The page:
HOW TO START YOUR OWN BAND (PART 1):
FORMATION & FOUNDATION
Bands are a prime source of inspiration for many guitar players out there, both young and old.
As your guitar skills progress, it is often a logical step to start thinking about forming a band, especially if you know people who have some musical flair as well. So how does one start a band?
There is no set way to start a band, as bands like The Killers, U2, and Hanson, have all proved.
You can start a successful band in a variety of different ways
- Putting an ad in a newspaper
- Playing with your mates
- Getting the family involved!
However, all good bands have one thing in common -- a solid foundation.
Creating a solid foundation for your band is important to prevent structural failure (commonly known as splitting up!) down the track.
Continual success for the band (whether you judge that by the amount of gigs you play, the enjoyment you get out of jam sessions, or the amount of hits on your website) is largely dependent on getting all the components right from the start. This is the foundation.
Building on a faulty foundation will produce a shaky structure at best. It is therefore wise to iron out even the smallest issues in the band from the very beginning. Here are a few tips to getting a band started and building a solid foundation.
The first components to think about are the people, the music, and the instruments.
They all need to meld together seamlessly for your band to get off the ground. Decide what music you would like to play, decide on the people you would like in the band, and know what instruments those people play. Difficulties will arise if the people in the band don't want to play similar music, or you wind up with three drummers and no vocalist, or if you all have different ideas.
Talk in depth with the people you would like involved in the project. Once you have that sorted, do you have the minimal instrumental requirements for a band? The basic band will have a vocalist, a guitarist, a bassist, and a drummer. At the very least, do you have these covered? When you have the right people, and have sorted out their roles, it's time for a jam session.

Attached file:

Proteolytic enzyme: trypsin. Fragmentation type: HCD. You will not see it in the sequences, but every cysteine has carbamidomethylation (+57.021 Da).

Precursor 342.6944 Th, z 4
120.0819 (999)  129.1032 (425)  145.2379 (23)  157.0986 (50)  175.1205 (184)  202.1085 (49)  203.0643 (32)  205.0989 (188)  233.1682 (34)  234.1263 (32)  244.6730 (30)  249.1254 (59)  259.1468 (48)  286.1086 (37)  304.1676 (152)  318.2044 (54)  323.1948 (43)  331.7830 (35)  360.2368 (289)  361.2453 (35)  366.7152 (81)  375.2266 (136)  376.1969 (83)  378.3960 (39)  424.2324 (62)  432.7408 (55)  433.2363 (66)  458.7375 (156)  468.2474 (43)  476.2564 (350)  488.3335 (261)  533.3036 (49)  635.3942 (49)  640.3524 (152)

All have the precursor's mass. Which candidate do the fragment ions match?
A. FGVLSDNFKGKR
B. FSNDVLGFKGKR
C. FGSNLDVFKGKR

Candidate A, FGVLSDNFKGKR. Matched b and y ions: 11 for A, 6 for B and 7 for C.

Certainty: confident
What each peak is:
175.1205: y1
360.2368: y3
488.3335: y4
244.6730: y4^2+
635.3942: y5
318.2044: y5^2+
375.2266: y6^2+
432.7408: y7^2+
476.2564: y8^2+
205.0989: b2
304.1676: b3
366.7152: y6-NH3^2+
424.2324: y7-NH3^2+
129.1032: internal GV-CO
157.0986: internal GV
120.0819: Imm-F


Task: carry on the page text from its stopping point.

The jam session is where creative difference, individual playing styles, and personal thought processes will become apparent. It will also be one of the most crucial times for the band, as differences of opinion frequently arise. Be patient! Your first jam session could be difficult as you learn each others styles and habits. Take notes on the events of the jam session. Also allow solo time for each individual member, letting them voice their thoughts as well.
Finally, you need to open up channels of communication between band members now! Band members should have the opportunity to express their thoughts on the other members playing styles, as well as the general direction of the band, and the music that the band is playing. It will be impossible to survive if you take each others advice and suggestions as criticism. Don't site Oasis as a reason to continually feud. It is only a very special kind of relationship that can turn feuding into productivity!
When the band feels harmonious, and the jam sessions are going well, it is time to belt out some tunes.